Res-Q-Jack affixes labels to its units to clearly depict the WLLs for axial/centered and eccentric/off-center loads. The company’s CRG head, like many competitors’ heads, has side protrusions, including a chain-grab feature, that easily can allow creation of eccentric loads on the strut.

Strut angle

Rescuers who use struts must understand the concept of distribution of loads and stresses within a strut that’s based on the angle of the strut. Fortunately, load distribution and angles can be simplified.

The best document that this author ever saw to explain the triangle trigonometry of strut use is available free from Paratech. With the complex math calculations already completed, the Strut Multiplier chart visually and clearly explains how the angle of a strut affects the distribution of loads through the entire strut system.

There are two multiplier factors for every strut angle: the axial load multiplier on the strut body and a horizontal load multiplier that indicates the forces that try to shear or slide the base along the ground. The chart also shows that, as the angle of the strut changes, the transfer of loads and stresses within the strut system change, too. You must commit to memory two angles and the corresponding strut multiplier factors: 45 degrees and 60 degrees.

Because a strut that’s used for stabilization at a vehicle rescue incident frequently is placed close to a 45-degree angle to the ground, you must know the two 45-degree angle strut multiplier factors: 1.0 and 1.41. The horizontal multiplier of 1.0 means that at a 45-degree strut angle, whatever the load that’s on the strut is at the top, a force that’s equal to that tries to shear or slide the base of the strut horizontally. Assuming a scenario in which a strut is at a 45-degree angle and is supporting a 10,000-lb. axial load, the base must resist a force of 10,000 lbs., too.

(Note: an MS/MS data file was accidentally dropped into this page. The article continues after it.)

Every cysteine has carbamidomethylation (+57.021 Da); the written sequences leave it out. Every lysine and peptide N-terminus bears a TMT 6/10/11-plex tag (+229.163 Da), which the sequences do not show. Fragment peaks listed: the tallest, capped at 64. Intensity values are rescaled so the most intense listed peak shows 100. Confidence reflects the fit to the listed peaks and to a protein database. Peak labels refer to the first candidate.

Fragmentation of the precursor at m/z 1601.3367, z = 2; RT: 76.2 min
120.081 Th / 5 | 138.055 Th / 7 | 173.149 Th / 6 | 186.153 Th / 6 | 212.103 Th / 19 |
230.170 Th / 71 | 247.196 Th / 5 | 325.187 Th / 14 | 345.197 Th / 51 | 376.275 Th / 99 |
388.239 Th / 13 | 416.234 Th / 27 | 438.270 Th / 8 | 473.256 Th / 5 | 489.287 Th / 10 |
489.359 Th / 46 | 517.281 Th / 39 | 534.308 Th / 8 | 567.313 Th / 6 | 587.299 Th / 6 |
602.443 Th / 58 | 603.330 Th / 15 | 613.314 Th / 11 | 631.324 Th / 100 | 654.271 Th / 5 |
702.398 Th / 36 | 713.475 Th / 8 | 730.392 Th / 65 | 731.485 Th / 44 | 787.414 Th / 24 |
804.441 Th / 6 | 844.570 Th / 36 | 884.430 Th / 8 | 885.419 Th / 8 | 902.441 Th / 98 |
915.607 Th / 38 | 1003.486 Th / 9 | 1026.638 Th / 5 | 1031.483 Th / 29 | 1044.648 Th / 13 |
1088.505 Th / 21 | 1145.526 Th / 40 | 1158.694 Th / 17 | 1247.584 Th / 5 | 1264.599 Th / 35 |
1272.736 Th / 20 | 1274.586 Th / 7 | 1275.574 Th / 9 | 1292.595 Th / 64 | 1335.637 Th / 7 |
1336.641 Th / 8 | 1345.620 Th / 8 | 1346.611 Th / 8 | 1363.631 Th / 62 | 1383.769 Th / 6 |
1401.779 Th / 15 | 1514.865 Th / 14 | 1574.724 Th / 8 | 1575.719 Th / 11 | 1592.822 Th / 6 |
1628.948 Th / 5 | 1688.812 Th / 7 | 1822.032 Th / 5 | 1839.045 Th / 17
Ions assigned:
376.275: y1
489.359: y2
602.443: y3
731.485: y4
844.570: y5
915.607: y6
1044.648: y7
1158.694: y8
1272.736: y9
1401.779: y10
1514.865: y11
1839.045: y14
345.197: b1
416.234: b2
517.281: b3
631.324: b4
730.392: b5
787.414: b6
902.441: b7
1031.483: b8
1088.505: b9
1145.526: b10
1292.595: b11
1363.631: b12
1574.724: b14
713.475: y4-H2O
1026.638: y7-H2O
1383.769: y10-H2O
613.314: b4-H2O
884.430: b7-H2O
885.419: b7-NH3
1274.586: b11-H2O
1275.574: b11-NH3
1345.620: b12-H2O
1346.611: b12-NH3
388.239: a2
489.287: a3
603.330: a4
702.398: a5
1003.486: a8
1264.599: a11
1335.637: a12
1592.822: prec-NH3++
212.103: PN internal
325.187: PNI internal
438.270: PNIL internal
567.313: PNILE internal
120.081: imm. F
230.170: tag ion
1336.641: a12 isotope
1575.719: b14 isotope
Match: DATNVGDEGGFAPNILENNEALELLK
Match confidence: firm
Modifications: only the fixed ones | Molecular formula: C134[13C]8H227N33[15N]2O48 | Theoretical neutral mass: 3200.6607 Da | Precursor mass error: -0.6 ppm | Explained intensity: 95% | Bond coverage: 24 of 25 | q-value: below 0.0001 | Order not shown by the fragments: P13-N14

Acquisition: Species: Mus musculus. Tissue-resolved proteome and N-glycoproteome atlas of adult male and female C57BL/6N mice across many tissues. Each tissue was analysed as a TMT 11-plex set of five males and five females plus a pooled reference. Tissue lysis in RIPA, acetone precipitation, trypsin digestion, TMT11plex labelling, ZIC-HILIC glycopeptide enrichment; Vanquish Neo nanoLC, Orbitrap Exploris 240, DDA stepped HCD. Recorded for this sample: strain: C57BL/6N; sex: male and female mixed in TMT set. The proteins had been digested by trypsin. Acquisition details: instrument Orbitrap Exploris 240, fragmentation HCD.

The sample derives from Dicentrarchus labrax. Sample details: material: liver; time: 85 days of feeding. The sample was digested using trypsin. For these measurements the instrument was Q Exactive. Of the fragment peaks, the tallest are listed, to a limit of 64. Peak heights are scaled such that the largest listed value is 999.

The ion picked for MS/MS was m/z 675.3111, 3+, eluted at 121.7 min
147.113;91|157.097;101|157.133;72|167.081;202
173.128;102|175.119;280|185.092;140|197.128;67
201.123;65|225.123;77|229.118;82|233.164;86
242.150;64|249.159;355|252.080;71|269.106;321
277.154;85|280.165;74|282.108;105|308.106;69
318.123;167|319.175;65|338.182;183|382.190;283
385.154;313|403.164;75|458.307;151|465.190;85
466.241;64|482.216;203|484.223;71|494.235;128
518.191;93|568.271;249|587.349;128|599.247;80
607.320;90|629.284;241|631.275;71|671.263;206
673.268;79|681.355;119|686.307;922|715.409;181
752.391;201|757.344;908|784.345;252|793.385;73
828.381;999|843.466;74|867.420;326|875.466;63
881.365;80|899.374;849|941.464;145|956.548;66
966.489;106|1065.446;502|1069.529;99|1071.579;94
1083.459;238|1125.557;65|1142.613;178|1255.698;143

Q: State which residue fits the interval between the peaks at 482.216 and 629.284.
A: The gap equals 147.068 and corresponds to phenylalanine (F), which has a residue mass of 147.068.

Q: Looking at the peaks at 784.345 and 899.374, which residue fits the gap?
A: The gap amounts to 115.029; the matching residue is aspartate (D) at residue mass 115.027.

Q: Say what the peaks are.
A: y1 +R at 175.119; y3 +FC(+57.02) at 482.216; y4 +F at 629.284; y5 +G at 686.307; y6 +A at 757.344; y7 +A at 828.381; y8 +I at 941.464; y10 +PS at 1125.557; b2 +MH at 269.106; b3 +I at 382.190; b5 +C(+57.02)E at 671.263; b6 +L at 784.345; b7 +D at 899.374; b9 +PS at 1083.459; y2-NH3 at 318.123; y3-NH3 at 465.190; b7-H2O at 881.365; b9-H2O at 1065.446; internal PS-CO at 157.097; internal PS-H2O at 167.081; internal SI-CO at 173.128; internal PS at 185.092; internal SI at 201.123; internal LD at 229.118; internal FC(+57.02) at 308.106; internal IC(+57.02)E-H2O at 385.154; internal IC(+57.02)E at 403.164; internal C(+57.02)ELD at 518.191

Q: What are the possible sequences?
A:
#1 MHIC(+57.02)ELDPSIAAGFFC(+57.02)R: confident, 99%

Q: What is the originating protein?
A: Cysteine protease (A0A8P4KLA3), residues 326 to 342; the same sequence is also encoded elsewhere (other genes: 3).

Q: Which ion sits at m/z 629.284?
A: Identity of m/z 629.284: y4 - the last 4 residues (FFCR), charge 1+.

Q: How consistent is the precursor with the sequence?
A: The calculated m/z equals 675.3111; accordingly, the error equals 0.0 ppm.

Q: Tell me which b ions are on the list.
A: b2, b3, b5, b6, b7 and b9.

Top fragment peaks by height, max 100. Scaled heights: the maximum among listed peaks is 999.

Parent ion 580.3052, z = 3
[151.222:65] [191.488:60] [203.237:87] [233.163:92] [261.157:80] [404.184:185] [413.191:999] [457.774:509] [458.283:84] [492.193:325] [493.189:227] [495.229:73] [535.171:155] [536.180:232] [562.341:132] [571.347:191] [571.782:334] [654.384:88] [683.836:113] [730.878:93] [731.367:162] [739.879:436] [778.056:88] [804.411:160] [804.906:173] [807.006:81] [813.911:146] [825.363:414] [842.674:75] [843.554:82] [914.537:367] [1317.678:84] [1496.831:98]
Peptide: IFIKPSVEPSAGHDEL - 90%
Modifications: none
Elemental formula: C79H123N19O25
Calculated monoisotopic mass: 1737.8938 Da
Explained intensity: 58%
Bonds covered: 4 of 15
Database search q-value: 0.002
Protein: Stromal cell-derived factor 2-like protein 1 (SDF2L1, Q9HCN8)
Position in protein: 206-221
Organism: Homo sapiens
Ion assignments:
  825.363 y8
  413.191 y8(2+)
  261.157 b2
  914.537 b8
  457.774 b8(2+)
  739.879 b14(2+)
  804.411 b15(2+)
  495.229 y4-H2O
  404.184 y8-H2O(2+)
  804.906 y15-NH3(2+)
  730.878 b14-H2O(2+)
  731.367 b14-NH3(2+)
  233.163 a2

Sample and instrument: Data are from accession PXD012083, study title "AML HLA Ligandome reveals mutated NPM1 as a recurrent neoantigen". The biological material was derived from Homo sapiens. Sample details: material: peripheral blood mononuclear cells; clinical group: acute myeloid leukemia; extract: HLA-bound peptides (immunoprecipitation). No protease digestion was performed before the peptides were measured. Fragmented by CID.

At this same angle, the strut load multiplier factor is 1.41. Stresses that are within the body of the strut are equal to the load that’s on the strut itself plus another 41 percent of the load. So, a 10,000-lb. load on a strut that’s set at a 45-degree angle results in a strut load of 14,100 lbs.

At a steeper 60-degree angle, you have a horizontal load multiplier factor of 0.58 and an axial load multiplier of 1.15. A 10,000-lb. axial load on the body of the strut would create a strut load of 11,500 lbs. The WLL of the strut hasn’t changed, but the distribution of loads and stress on the entire system does vary.

You must be able to determine whether the strut is within its WLL, whether one ratchet strap will secure the base and whether to add pickets or go with chain.

Strut length

Manufacturers of struts accept the concept that length can affect WLL, but you might have to dig deep into the fine print to get the full information (see Photo 3). WLLs decrease with long strut lengths. Memorize the WLL for their brand of system.

Whatever you estimate that the load on struts is when placed at 45-degree angles to the ground, the same force is trying to slide the bases away from the vehicle. 

Ron Moore will present “Vehicle Rescue 2021 Update” and “Electric and Autonomous Vehicles” at Firehouse Expo. To register, visit

About the Author

Ron Moore

RON MOORE, who is a Firehouse contributing editor, recently retired as a division chief with the McKinney, TX, Fire Department and now serves with Prosper, TX, Fire Rescue. He self-published the Vehicle Rescue 1-2-3 training manual and serves as the forum moderator for the extrication section of . Moore can be contacted directly at [email protected].